Finally, we agree with the district court that California Corporations Code § 25102(h), which exempts from registration sales of common voting stock "in a corporation," is inapplicable to sales of partnership interests. On its face, the exemption applies only to corporations, and the legislature's express inclusion of both corporations and partnerships in an analogous exemption in the same statute indicates that it did not intend subsection (h) to also apply to partnerships. See Cal. Corp. Code § 25102(h), (n)(1); Russello v. United States, 464 U.S. 16, 23, 104 S.Ct. 296, 78 L.Ed.2d 17 (1983) (holding that where a legislature "includes particular language in one section of a statute but omits it in another section of the same Act, it is generally presumed that [the legislature] acts intentionally and purposely in the disparate inclusion or exclusion."). The district court therefore properly rejected Defendants' argument that their sales of unregistered securities in the five PBIG limited partnerships were exempt under California Corporations Code § 25102(h).
Plaintiff-appellee sued under federal and state securities laws for allegedly improper sale of five unregistered securities by defendants-appellants. After a bench trial, the district court ruled for the plaintiff-appellee, holding, inter alia, that defendants-appellants were not exempt from California registration requirements for the five securities. The district court awarded plaintiff-appellee a refund of the amount of his investment plus interest. The panel majority affirms.
I respectfully dissent with respect to the claimed exemption from the registration requirements of California law. The issue is whether defendants-appellants qualified for an exemption by virtue of California Corporations Code § 25102(f). That section contains a number of subsections. In order to qualify for an exemption under § 25102(f), a seller must satisfy the criteria of all of these subsections. My dissent concerns two of these subsections.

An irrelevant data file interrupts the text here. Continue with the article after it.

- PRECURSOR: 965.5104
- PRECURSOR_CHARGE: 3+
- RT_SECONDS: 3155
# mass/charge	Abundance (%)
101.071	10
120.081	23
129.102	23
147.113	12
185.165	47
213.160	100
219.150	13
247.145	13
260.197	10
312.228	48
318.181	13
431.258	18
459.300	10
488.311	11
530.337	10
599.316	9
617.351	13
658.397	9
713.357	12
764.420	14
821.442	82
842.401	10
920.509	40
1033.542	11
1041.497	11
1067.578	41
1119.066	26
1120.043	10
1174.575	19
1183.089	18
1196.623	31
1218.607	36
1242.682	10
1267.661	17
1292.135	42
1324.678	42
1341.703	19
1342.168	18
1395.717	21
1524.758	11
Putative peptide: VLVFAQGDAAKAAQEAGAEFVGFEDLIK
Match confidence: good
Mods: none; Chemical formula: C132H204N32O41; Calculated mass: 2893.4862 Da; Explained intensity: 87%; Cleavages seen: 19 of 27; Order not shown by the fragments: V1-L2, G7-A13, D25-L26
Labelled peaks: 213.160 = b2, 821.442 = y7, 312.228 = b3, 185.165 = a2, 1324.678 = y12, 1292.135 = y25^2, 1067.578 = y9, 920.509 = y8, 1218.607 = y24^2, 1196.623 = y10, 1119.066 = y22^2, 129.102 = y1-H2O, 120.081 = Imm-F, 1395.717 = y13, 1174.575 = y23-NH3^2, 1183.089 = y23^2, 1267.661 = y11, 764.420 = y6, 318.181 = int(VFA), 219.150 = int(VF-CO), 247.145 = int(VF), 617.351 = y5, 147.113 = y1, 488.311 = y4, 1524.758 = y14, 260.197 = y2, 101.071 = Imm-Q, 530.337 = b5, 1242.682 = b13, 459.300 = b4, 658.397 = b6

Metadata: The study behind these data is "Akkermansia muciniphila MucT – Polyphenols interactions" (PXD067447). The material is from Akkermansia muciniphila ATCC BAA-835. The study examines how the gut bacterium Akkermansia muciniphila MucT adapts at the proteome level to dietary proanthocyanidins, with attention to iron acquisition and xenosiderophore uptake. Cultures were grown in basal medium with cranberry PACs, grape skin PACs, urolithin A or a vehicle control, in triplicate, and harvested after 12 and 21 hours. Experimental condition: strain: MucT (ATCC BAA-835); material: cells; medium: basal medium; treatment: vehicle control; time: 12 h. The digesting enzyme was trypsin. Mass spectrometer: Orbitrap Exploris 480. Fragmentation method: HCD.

First, the majority misunderstands and therefore misapplies subsection 25102(f)(4). Under that subsection, in order to qualify for exemption the "offer and sale" of a security must not be "accomplished by the publication of any advertisement." The majority concludes that because the "Defendants engaged in general solicitation, they cannot satisfy the elements of California Corporations Code § 25102(f)'s registration exemption." Mem. at 3. I disagree. Under a proper construction of subsection 25102(f)(4), and under any construction of the evidence presented at trial, defendants did not "accomplish" the sale of the securities in question "by the publication of [an] advertisement." I would therefore reverse the district court's holding that defendants-appellants failed to satisfy the criteria of subsection 25102(f)(4).
Second, the district court held that the defendants failed to establish, for three of the five securities, that the "offer and sale" of the securities satisfied the criteria of subsection 25102(f)(2). Under that subsection, all purchasers of the security must have sufficient "business or financial experience" such that they "could be reasonably assumed to have the capacity to protect their own interests in connection with the transaction." The district court limited each side to eight hours in which to present its case. The majority concludes that whether defendants were given sufficient time to establish that the offer and sale of the three securities satisfied the criteria of subsection 25102(f)(2) "does not matter." That conclusion is based on the majority's misinterpretation of subsection 25102(f)(4). I conclude that the time limitations do matter, and that the district court did not give the defendants sufficient time. I would therefore remand to the district court to take further evidence on the question whether the criteria of subsection 25102(f)(2) were satisfied for these three securities.
A. Subsection 25102(f)(4)